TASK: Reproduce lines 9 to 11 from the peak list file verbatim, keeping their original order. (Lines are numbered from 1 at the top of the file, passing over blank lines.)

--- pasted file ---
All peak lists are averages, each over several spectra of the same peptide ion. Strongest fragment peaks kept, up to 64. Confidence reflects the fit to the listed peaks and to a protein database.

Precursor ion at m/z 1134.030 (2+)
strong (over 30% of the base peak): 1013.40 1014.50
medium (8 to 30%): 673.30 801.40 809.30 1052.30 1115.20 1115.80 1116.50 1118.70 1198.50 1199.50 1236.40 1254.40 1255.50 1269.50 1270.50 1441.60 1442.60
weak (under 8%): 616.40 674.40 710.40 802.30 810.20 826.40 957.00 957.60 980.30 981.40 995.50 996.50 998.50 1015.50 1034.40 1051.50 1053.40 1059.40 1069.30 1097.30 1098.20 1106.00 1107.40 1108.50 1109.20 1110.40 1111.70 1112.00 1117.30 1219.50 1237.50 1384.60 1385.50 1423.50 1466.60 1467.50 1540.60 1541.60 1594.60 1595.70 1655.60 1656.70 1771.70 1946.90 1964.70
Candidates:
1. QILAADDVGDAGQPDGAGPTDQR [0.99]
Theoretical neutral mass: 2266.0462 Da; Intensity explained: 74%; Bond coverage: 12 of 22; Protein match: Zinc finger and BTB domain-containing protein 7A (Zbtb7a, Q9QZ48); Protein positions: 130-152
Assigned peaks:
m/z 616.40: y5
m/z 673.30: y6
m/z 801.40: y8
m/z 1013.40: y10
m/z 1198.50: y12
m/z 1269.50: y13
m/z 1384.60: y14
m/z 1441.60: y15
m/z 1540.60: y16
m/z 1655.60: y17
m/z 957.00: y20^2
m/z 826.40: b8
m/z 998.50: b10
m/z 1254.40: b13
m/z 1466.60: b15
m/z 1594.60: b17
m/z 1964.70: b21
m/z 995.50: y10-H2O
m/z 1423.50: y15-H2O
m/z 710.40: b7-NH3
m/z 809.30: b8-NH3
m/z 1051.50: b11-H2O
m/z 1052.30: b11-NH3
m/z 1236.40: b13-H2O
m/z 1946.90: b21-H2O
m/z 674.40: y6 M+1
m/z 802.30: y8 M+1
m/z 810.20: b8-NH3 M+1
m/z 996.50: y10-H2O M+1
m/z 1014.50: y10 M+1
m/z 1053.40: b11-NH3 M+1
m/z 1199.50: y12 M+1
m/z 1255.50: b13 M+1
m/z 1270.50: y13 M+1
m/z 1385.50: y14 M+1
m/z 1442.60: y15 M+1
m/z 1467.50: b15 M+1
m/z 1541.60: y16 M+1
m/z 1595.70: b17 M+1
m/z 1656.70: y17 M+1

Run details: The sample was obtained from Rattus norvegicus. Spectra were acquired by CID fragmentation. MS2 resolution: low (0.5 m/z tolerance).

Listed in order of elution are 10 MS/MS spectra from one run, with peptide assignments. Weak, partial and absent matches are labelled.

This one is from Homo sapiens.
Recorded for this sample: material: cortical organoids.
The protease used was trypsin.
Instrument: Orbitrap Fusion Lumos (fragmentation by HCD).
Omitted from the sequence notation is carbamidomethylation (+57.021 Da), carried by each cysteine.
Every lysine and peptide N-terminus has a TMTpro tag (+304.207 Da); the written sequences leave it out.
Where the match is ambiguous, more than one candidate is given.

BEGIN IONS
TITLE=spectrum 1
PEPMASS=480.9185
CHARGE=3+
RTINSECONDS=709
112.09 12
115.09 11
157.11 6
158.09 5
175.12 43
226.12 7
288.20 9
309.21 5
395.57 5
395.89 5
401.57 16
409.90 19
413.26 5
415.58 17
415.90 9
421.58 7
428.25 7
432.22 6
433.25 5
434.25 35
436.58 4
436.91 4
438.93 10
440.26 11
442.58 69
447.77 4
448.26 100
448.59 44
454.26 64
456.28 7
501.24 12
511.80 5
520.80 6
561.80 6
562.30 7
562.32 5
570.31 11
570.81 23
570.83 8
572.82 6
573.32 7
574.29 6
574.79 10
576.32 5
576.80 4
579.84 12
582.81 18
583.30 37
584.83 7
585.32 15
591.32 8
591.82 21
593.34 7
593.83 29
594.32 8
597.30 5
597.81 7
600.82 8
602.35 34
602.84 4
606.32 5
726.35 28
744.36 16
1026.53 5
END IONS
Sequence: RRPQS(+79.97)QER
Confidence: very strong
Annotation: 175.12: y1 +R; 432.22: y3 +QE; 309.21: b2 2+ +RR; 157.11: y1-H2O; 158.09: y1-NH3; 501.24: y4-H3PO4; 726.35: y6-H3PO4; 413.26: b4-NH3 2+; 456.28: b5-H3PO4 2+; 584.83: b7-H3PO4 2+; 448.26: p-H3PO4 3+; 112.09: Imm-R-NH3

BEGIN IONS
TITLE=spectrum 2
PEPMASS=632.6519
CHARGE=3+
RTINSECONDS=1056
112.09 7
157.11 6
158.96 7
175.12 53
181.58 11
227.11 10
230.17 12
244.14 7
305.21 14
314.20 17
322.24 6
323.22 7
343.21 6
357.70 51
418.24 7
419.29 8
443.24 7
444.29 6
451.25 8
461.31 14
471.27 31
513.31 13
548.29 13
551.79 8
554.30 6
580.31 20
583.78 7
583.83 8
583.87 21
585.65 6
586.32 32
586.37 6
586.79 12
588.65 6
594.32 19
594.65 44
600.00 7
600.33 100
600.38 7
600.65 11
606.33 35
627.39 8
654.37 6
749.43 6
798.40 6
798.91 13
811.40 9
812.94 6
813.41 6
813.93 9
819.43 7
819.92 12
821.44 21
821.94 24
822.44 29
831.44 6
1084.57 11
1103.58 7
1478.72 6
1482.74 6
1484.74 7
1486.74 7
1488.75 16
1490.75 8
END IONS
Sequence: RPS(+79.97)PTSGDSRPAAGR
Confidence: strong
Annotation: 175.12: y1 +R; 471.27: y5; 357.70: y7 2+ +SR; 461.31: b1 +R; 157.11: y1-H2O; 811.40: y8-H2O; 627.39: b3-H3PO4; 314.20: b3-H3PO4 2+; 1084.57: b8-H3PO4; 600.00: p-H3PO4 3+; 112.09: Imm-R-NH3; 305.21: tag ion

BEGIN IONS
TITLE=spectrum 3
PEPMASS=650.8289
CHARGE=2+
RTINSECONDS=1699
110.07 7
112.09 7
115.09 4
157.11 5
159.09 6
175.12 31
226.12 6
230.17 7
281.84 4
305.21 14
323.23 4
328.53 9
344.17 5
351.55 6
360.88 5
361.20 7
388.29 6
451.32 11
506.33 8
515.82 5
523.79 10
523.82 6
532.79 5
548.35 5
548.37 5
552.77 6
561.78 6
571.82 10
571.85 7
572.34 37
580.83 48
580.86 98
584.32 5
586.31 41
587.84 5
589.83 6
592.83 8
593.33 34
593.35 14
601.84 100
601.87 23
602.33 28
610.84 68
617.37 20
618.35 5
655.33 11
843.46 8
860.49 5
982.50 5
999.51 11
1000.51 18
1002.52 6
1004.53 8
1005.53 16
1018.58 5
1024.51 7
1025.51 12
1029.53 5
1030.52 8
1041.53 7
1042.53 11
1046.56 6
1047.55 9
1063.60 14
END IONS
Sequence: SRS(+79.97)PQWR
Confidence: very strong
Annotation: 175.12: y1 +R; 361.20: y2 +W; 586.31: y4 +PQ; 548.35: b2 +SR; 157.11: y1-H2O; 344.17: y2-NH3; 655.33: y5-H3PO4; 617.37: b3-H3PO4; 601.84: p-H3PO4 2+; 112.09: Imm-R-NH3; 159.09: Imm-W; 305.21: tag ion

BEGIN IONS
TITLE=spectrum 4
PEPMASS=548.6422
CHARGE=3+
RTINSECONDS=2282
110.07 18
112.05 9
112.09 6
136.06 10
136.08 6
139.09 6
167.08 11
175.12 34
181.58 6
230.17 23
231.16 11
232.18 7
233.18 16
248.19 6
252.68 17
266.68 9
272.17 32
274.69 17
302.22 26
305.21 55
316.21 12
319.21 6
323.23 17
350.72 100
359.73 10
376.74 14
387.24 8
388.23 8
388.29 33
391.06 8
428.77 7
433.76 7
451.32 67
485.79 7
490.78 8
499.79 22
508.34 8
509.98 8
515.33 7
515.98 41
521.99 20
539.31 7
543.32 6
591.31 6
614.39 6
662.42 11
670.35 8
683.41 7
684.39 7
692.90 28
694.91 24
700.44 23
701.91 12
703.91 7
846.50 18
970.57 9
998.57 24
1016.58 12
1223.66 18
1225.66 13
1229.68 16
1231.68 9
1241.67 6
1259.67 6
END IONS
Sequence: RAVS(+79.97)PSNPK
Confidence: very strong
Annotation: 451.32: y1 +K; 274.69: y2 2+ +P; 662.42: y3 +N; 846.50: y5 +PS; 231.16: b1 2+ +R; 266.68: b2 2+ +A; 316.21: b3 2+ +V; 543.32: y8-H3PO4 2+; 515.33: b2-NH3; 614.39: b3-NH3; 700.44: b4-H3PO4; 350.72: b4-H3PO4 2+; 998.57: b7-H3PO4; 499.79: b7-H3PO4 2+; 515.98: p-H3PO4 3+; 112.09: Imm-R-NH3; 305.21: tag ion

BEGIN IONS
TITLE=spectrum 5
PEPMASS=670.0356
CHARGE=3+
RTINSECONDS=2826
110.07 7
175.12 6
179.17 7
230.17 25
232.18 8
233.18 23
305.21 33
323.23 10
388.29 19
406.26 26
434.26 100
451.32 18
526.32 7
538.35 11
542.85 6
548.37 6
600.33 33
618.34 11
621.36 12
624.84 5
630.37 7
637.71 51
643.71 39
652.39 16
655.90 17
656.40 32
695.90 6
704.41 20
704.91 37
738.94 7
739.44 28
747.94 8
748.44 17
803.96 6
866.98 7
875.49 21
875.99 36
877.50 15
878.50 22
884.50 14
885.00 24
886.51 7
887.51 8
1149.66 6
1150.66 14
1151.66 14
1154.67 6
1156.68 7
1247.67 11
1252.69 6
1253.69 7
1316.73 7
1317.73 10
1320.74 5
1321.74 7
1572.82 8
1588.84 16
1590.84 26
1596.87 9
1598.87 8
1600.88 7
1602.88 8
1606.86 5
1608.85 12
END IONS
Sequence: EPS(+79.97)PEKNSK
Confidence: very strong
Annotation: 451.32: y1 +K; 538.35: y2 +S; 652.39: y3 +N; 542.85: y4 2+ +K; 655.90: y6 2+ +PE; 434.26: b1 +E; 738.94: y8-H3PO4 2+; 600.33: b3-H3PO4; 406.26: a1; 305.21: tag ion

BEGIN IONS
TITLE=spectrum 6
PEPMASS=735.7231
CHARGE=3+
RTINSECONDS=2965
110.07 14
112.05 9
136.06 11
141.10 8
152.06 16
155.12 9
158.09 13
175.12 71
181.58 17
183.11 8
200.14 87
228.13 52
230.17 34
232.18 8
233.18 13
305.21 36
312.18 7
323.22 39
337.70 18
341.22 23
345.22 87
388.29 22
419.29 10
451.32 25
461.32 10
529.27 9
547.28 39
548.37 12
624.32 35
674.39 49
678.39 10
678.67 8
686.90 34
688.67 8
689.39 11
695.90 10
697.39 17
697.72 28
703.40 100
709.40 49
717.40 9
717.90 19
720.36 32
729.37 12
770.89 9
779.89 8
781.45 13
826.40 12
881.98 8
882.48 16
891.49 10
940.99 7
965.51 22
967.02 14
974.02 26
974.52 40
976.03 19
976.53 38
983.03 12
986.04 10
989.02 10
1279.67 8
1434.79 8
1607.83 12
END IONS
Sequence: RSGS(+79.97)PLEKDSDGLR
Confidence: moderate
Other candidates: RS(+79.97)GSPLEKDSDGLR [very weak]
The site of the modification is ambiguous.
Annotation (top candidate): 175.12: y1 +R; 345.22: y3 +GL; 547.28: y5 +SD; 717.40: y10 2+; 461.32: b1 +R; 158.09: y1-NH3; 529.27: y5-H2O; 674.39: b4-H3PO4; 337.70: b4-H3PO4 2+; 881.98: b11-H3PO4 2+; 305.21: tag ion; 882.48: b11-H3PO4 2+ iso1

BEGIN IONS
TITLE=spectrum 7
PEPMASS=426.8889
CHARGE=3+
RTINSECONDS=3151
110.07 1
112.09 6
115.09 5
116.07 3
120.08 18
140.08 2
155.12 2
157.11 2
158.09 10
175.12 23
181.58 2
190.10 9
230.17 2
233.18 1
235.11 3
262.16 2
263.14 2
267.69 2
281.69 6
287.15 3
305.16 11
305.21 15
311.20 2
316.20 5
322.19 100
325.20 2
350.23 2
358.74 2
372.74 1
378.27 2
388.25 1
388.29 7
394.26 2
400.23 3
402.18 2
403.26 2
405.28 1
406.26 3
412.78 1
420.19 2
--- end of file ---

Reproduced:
Assigned peaks:
m/z 616.40: y5
m/z 673.30: y6